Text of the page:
If you read last time’s article, you may have considered that the phone number at the end was a reference to Tommy Tutone’s classic song “Jenny”. “What does this have to do with the letter J?”, you ask. Has Fink finally gone off his nut? Nah, folks, that happened years ago. Lost my marbles and haven’t missed them a day!
For those of you out there who are Harry Potter fans, I offer you the lovely and occasionally talented Jenny Ringo. Jenny is a wonderful witch, with a lazy and often impaired boyfriend, who gets into more trouble that she can handle. Currently, there are three Jenny Ringo films. For the first time on Bloody Whisper, I am offering the entire trilogy for your viewing pleasure.
Jenny Ringo and the Monkey’s Paw (2011)
Jenny Ringo and the Infinite Spell Book (2013)
Jenny Ringo and the Cabaret from Hell (2013)
Jenny Ringo is portrayed (with tongue planted firmly in her cheek) by Rosie Duncan. As hard as she tries to learn about her powers, she is often thwarted by the misadventures of her boyfriend, Gavin, played beautifully by Lukas Habberton. All three films are written and directed by Chris Regan.
Jac Mac and Rad Boy Go!
I really couldn’t resist including this animated US short from 1985. For those who remember MTV’s “Liquid Television”, this was one of the short they showed. That’s where I first saw it. Remember those Driver’s Ed films you saw in high school? Scrap them! They should show this one instead! This was Wes Archer’s first foray into animation. Today, his name can be found attached to “The Simpsons,” “Futurama”, “King of the Hill”, “Bob’s Burgers”, “Rick and Morty”, just to name a few.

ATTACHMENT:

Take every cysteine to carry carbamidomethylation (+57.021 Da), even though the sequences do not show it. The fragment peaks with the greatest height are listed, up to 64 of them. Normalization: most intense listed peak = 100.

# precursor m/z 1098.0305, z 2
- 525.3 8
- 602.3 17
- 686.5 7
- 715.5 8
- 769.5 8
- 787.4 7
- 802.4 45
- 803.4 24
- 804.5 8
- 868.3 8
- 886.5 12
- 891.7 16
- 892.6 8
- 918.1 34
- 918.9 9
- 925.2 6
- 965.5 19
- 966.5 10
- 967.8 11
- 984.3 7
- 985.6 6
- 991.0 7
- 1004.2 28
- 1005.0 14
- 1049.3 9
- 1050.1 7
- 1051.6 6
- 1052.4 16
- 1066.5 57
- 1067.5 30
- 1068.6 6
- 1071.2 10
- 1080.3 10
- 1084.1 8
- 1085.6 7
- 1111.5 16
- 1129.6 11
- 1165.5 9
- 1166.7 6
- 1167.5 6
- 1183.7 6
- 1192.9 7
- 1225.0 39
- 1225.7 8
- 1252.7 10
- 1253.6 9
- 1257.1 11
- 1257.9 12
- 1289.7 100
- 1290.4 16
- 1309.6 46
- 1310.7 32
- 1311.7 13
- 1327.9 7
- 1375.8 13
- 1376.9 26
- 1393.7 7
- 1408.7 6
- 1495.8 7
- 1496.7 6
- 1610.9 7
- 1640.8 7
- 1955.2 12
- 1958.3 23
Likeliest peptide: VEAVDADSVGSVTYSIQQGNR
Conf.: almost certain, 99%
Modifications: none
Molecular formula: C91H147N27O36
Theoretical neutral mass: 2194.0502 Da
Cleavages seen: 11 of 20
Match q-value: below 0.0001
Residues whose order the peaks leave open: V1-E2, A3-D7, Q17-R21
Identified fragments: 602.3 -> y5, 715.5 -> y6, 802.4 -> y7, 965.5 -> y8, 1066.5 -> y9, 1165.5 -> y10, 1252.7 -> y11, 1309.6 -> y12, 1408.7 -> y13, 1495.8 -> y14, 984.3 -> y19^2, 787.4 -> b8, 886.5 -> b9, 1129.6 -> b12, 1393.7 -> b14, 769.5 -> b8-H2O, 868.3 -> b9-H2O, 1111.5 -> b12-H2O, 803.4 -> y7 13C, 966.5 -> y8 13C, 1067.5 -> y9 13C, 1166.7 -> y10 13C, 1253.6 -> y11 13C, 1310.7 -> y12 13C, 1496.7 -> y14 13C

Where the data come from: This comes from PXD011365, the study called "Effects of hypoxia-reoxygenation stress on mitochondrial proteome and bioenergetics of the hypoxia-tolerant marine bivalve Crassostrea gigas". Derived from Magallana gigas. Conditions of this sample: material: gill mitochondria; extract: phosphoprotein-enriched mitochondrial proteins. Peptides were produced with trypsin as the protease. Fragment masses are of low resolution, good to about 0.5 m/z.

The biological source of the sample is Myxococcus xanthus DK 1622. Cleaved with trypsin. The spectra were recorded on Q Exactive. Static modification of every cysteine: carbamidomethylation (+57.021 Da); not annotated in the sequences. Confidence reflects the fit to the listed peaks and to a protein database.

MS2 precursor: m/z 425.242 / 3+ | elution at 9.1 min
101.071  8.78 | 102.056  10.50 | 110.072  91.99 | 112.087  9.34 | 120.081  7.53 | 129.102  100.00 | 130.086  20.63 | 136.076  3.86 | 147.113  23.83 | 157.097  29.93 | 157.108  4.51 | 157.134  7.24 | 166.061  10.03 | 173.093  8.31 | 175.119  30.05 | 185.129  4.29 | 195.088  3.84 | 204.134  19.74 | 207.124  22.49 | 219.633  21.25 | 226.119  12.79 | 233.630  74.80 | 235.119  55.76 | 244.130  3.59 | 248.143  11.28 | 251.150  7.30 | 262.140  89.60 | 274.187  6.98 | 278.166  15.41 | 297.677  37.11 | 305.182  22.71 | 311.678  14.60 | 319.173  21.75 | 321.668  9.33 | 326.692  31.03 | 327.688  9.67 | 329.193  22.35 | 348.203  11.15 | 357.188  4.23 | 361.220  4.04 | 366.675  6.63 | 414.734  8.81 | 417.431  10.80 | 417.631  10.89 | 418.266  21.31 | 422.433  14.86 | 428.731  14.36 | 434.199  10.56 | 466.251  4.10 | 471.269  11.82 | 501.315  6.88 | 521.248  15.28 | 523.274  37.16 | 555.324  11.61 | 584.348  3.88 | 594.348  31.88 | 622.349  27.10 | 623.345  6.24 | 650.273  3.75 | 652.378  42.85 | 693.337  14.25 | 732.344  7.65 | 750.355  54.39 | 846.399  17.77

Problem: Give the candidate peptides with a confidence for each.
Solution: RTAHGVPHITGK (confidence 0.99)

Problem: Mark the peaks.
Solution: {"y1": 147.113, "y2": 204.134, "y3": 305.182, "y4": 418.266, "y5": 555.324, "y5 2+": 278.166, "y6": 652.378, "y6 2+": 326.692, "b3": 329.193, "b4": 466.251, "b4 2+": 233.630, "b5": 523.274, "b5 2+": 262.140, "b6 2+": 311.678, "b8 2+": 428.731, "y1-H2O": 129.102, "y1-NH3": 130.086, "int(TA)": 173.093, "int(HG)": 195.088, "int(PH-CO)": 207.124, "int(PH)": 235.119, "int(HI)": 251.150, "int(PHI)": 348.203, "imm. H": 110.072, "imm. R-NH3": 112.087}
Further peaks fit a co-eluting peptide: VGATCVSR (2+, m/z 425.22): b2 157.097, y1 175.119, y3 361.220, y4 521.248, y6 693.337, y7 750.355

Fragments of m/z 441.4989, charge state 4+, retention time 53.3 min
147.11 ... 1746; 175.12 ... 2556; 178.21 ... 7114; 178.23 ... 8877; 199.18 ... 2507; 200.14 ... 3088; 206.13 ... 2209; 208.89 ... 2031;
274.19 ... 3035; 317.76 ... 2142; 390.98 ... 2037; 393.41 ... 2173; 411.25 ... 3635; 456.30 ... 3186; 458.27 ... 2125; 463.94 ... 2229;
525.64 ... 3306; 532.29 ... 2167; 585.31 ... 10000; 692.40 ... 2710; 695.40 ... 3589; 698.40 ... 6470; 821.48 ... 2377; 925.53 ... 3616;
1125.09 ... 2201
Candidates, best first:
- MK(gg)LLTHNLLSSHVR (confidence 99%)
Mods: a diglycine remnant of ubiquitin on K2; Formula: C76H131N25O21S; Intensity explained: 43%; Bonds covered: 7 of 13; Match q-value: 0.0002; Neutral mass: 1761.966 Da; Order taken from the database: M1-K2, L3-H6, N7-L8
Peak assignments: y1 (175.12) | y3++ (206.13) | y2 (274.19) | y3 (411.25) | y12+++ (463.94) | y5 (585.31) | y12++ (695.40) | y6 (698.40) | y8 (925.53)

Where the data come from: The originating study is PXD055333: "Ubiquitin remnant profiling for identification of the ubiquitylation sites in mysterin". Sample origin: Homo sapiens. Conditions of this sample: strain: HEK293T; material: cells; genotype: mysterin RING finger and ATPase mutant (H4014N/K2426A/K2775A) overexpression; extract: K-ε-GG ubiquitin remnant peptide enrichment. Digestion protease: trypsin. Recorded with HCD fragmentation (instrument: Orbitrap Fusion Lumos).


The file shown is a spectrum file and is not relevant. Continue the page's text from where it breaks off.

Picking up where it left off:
How about a quickie from horrormeister Drew Daywalt that will ruin one your childhood memories?
I’ve kinda run out of titles that begin with “J”. Furthermore, this edition’s short are longer short (two of the Jenny Ringo’s are at least 25 minutes). With that in mind, let’s go to a place that is the last place you’d think a short film would come from…Japan.
152 (J-horror film)
A tunnel. A mystery. Three curious teens. What else do you need? From 2006, this film is directed by Darryl Knickrehm, who, according to IMDB, spends a good part of his time teaching English. His goal is to “make a bridge between eastern and western cinema.” This film does carry many of the elements usually found in a Japanese horror film. I may have to view this one again.
If you could jump, not just in place, but high in the sky. If you could go anywhere by jumping, what would happen to you? What would you see? Animation pioneer Osamu Tezuka (Astro Boy, Kimba) shows up what it would be like in this 1984 short.
That about does it for “J”. Hope you had fun. Thanks again to Vimeo and YouTube, along with IMDB, who I actually quoted from this time, and Wikipedia.